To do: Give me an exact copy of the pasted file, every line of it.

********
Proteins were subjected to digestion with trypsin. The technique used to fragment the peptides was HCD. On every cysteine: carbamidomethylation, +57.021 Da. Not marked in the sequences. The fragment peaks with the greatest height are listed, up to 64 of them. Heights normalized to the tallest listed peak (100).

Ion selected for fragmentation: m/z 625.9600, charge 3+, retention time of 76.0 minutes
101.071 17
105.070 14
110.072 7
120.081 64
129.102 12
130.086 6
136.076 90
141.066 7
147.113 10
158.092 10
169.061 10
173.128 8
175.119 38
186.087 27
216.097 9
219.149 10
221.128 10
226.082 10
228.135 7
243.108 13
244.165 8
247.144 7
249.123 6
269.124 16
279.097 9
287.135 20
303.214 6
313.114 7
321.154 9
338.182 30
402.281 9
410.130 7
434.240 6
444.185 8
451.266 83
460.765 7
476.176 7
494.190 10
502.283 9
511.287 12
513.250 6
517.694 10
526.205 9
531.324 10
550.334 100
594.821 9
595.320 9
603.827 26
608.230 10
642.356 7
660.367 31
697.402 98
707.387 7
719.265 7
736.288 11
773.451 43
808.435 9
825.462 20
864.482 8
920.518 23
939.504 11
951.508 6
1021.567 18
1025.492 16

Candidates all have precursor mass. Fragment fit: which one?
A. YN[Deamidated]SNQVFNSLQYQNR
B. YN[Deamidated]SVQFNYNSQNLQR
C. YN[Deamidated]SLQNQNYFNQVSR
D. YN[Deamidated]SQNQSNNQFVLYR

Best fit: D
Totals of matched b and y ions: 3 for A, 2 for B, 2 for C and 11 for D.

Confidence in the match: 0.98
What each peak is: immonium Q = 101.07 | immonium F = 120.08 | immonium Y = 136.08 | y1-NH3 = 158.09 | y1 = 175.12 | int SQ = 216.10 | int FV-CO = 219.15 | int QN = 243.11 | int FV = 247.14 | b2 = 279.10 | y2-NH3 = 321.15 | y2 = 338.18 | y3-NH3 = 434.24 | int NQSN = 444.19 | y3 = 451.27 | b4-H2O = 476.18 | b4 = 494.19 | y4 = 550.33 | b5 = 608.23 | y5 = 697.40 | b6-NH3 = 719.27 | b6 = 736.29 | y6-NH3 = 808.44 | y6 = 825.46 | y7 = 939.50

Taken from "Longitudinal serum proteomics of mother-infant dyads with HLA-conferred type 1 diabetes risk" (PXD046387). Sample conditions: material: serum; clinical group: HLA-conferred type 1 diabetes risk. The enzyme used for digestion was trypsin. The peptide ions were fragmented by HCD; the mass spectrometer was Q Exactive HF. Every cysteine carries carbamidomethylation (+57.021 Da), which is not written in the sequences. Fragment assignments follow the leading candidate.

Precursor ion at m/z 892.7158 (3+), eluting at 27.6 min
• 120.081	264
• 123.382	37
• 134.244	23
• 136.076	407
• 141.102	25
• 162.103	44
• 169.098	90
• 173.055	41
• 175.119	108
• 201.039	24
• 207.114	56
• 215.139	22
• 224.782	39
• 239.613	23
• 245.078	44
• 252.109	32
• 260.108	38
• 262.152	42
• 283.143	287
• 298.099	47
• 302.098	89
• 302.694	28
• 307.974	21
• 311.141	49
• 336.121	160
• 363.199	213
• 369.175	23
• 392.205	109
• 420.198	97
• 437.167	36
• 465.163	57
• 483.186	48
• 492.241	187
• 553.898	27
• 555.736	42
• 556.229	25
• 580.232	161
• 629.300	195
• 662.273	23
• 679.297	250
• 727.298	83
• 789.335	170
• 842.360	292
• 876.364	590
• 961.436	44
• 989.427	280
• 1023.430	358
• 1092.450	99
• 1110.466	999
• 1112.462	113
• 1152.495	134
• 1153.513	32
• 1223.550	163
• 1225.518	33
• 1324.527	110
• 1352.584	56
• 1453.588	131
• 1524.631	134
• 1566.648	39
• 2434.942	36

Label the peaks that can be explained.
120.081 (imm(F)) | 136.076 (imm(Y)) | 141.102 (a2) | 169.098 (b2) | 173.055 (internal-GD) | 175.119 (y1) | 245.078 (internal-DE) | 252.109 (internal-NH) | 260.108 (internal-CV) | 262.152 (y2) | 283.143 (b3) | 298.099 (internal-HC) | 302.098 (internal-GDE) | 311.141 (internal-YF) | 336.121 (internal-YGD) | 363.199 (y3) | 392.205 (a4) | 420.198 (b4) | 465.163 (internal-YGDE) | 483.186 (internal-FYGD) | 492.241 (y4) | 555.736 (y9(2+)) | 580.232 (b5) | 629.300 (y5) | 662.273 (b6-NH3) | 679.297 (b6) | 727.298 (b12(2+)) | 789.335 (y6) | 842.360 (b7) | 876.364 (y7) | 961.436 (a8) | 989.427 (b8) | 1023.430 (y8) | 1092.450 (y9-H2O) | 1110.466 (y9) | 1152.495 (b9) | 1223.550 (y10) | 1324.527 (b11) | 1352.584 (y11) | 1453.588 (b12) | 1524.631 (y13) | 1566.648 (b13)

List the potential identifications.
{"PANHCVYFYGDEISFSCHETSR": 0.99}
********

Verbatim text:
Proteins were subjected to digestion with trypsin. The technique used to fragment the peptides was HCD. On every cysteine: carbamidomethylation, +57.021 Da. Not marked in the sequences. The fragment peaks with the greatest height are listed, up to 64 of them. Heights normalized to the tallest listed peak (100).

Ion selected for fragmentation: m/z 625.9600, charge 3+, retention time of 76.0 minutes
101.071 17
105.070 14
110.072 7
120.081 64
129.102 12
130.086 6
136.076 90
141.066 7
147.113 10
158.092 10
169.061 10
173.128 8
175.119 38
186.087 27
216.097 9
219.149 10
221.128 10
226.082 10
228.135 7
243.108 13
244.165 8
247.144 7
249.123 6
269.124 16
279.097 9
287.135 20
303.214 6
313.114 7
321.154 9
338.182 30
402.281 9
410.130 7
434.240 6
444.185 8
451.266 83
460.765 7
476.176 7
494.190 10
502.283 9
511.287 12
513.250 6
517.694 10
526.205 9
531.324 10
550.334 100
594.821 9
595.320 9
603.827 26
608.230 10
642.356 7
660.367 31
697.402 98
707.387 7
719.265 7
736.288 11
773.451 43
808.435 9
825.462 20
864.482 8
920.518 23
939.504 11
951.508 6
1021.567 18
1025.492 16

Candidates all have precursor mass. Fragment fit: which one?
A. YN[Deamidated]SNQVFNSLQYQNR
B. YN[Deamidated]SVQFNYNSQNLQR
C. YN[Deamidated]SLQNQNYFNQVSR
D. YN[Deamidated]SQNQSNNQFVLYR

Best fit: D
Totals of matched b and y ions: 3 for A, 2 for B, 2 for C and 11 for D.

Confidence in the match: 0.98
What each peak is: immonium Q = 101.07 | immonium F = 120.08 | immonium Y = 136.08 | y1-NH3 = 158.09 | y1 = 175.12 | int SQ = 216.10 | int FV-CO = 219.15 | int QN = 243.11 | int FV = 247.14 | b2 = 279.10 | y2-NH3 = 321.15 | y2 = 338.18 | y3-NH3 = 434.24 | int NQSN = 444.19 | y3 = 451.27 | b4-H2O = 476.18 | b4 = 494.19 | y4 = 550.33 | b5 = 608.23 | y5 = 697.40 | b6-NH3 = 719.27 | b6 = 736.29 | y6-NH3 = 808.44 | y6 = 825.46 | y7 = 939.50

Taken from "Longitudinal serum proteomics of mother-infant dyads with HLA-conferred type 1 diabetes risk" (PXD046387). Sample conditions: material: serum; clinical group: HLA-conferred type 1 diabetes risk. The enzyme used for digestion was trypsin. The peptide ions were fragmented by HCD; the mass spectrometer was Q Exactive HF. Every cysteine carries carbamidomethylation (+57.021 Da), which is not written in the sequences. Fragment assignments follow the leading candidate.

Precursor ion at m/z 892.7158 (3+), eluting at 27.6 min
• 120.081	264
• 123.382	37
• 134.244	23
• 136.076	407
• 141.102	25
• 162.103	44
• 169.098	90
• 173.055	41
• 175.119	108
• 201.039	24
• 207.114	56
• 215.139	22
• 224.782	39
• 239.613	23
• 245.078	44
• 252.109	32
• 260.108	38
• 262.152	42
• 283.143	287
• 298.099	47
• 302.098	89
• 302.694	28
• 307.974	21
• 311.141	49
• 336.121	160
• 363.199	213
• 369.175	23
• 392.205	109
• 420.198	97
• 437.167	36
• 465.163	57
• 483.186	48
• 492.241	187
• 553.898	27
• 555.736	42
• 556.229	25
• 580.232	161
• 629.300	195
• 662.273	23
• 679.297	250
• 727.298	83
• 789.335	170
• 842.360	292
• 876.364	590
• 961.436	44
• 989.427	280
• 1023.430	358
• 1092.450	99
• 1110.466	999
• 1112.462	113
• 1152.495	134
• 1153.513	32
• 1223.550	163
• 1225.518	33
• 1324.527	110
• 1352.584	56
• 1453.588	131
• 1524.631	134
• 1566.648	39
• 2434.942	36

Label the peaks that can be explained.
120.081 (imm(F)) | 136.076 (imm(Y)) | 141.102 (a2) | 169.098 (b2) | 173.055 (internal-GD) | 175.119 (y1) | 245.078 (internal-DE) | 252.109 (internal-NH) | 260.108 (internal-CV) | 262.152 (y2) | 283.143 (b3) | 298.099 (internal-HC) | 302.098 (internal-GDE) | 311.141 (internal-YF) | 336.121 (internal-YGD) | 363.199 (y3) | 392.205 (a4) | 420.198 (b4) | 465.163 (internal-YGDE) | 483.186 (internal-FYGD) | 492.241 (y4) | 555.736 (y9(2+)) | 580.232 (b5) | 629.300 (y5) | 662.273 (b6-NH3) | 679.297 (b6) | 727.298 (b12(2+)) | 789.335 (y6) | 842.360 (b7) | 876.364 (y7) | 961.436 (a8) | 989.427 (b8) | 1023.430 (y8) | 1092.450 (y9-H2O) | 1110.466 (y9) | 1152.495 (b9) | 1223.550 (y10) | 1324.527 (b11) | 1352.584 (y11) | 1453.588 (b12) | 1524.631 (y13) | 1566.648 (b13)

List the potential identifications.
{"PANHCVYFYGDEISFSCHETSR": 0.99}